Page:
Some years back, a Japanese department store — keen to adopt the Western tradition of Christmas — mounted an extravagant display in its window: a smiling Santa nailed to a crucifix. I think somebody got a bit confused…
The store’s booboo made Christians rather cross. Cross—get it? Sorry, bad joke.
The cultural faux pas is said to have happened shortly after World War II. The Japanese already had a thriving retail industry and penchant for seasonal and etiquette-driven gift-giving. They also had a fascination with the West and the early 20th century saw them gradually adopt—and adapt—a number of traditional Western holiday celebrations.
The main one to take hold in Japan is the one that carries the most influence in the West as well: Christmas. In the early 20th century, exchanging gifts at Christmastime in Japan slowly started becoming more common. In the 1930s, Christmas sales started in Japanese stores. But it was when World War II ended and the Americans occupied Japan that Christmas really took off.
Around this time, one department store in Tokyo’s fashionable Ginza district got its symbols mixed up. The Japanese were far more interested in adapting all the secular aspects of the holiday, which were starting to overtake the religious connotations for many people. They had Christmas trees, twinkling lights in all over shopping centres and people’s houses, and Christmas music in every pedestrian walkway.
But the religious aspects of Christmas just didn’t catch on. There was no carol singing, no Nativity plays. So when the staff of the Ginza department store were instructed to decorate their window in a ‘Christian’ Christmas style, the workers hadn’t a clue what to do. Their conclusion was: “Hey, Christians love their crucifixes, don’t they? And since the holiday’s all about that fat man in red from the North Pole, let’s nail him to one.”
And there weren’t many Christians in Japan to correct their spectacular error. Less than 2% of the population are Christian, and that’s today. So the store unveiled its crucified Santa to the blissfully ignorant masses and that was that. Until, of course, the Bible brigade got wind of it and came running with whorls of steam curling out of their ears.
Here’s the catch. This hilariously bizarre and often told story probably isn’t true. No one’s produced a photograph, a contemporaneous news account recording its date and location, or any other evidence to prove that an effigy of Santa smiling sweetly down from Jesus’s final instrument of torture was ever used commercially by a department store. Nobody can say what store it was or where — some say it was a store in Ginza, others say it was in Kyoto. Nobody knows when either. It either happened in 1945 or 1962 or 1990, or anytime between “just after World War II” and “a couple of years ago”.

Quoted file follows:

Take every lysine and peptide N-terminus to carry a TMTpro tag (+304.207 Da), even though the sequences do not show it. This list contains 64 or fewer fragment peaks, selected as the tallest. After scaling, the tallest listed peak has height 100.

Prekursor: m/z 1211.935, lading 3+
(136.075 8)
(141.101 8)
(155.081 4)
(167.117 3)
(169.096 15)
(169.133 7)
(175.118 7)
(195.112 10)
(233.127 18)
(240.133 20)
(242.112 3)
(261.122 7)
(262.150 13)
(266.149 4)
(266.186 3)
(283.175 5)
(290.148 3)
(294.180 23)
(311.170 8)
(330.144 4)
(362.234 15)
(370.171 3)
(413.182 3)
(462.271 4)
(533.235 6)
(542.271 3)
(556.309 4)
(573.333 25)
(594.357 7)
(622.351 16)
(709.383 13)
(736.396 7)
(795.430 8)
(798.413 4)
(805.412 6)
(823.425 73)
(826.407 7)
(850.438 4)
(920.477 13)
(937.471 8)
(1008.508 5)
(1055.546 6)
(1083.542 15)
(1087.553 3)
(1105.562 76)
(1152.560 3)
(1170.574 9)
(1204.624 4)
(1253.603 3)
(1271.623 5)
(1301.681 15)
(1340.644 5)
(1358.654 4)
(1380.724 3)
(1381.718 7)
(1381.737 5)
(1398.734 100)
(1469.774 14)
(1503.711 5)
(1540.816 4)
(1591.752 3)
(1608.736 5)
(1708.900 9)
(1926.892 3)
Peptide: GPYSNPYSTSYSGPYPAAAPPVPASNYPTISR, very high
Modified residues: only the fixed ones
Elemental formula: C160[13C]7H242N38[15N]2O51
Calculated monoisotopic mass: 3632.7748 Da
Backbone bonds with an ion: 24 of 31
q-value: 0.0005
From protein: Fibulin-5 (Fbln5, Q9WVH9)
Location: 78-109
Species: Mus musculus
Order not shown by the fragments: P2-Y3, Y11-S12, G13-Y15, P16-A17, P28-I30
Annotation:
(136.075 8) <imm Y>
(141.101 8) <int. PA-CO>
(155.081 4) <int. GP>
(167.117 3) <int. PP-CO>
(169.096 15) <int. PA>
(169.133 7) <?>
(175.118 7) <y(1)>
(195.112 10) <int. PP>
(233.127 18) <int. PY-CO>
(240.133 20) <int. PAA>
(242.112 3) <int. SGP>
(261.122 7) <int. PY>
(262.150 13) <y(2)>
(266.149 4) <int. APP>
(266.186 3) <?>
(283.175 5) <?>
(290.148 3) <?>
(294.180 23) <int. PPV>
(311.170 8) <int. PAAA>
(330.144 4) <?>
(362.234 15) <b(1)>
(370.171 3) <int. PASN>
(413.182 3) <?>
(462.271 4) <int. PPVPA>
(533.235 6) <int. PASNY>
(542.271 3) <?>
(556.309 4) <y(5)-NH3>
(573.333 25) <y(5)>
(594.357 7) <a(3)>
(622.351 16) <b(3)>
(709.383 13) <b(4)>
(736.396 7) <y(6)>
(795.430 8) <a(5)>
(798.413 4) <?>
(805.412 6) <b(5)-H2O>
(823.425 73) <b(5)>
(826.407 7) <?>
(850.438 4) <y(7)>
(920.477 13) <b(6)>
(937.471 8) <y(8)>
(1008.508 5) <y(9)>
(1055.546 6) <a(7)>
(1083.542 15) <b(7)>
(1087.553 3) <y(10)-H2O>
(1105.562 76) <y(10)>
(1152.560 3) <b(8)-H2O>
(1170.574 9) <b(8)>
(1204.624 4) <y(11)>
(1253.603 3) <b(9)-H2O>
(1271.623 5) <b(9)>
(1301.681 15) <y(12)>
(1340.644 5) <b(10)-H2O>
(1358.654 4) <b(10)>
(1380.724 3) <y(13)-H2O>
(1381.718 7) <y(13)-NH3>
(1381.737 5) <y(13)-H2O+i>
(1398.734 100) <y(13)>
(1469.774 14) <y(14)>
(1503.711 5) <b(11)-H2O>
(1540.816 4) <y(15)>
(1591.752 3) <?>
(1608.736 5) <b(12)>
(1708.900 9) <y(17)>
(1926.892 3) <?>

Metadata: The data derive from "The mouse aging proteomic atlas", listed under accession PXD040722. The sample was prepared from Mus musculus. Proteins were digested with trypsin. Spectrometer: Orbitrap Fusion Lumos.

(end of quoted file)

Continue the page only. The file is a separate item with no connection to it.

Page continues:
It’s an urban legend that perfectly expresses the clash between the religious and the secular, the holy and the profane, the East and the West. Now Santas on crosses periodically pop up throughout the world. Often they’re displayed to highlight the commercialisation of the holiday.
One of the most famous was in a painting by Robert Cenedella, displayed in public in December 1997 in the front window of The Art Students League of New York. The city’s Catholic League had a screaming tantrum, but the school refused to take down the painting and kept it on display for the whole of the Christmas season. Good for them.
Merry Christmas! 😀
If you love Christmas but care more about Christmas trees, Santa, stockings, elves, crackers, fairy lights, and exchanging gifts with your loved ones round an open fire than all that Jesus nonsense, The East Pudding Chronicles could be right up your street. This is a series of illustrated books for children about the ‘alternative’ origins of Christmas traditions, written in the spirit of Roald Dahl and Tim Burton’s The Nightmare Before Christmas. You can find them by going to my Books page.
Next year: I’ll be back with more mysteries, conspiracies and urban legends, and hopefully some news about Million Eyes, as my quest to find a literary agent continues.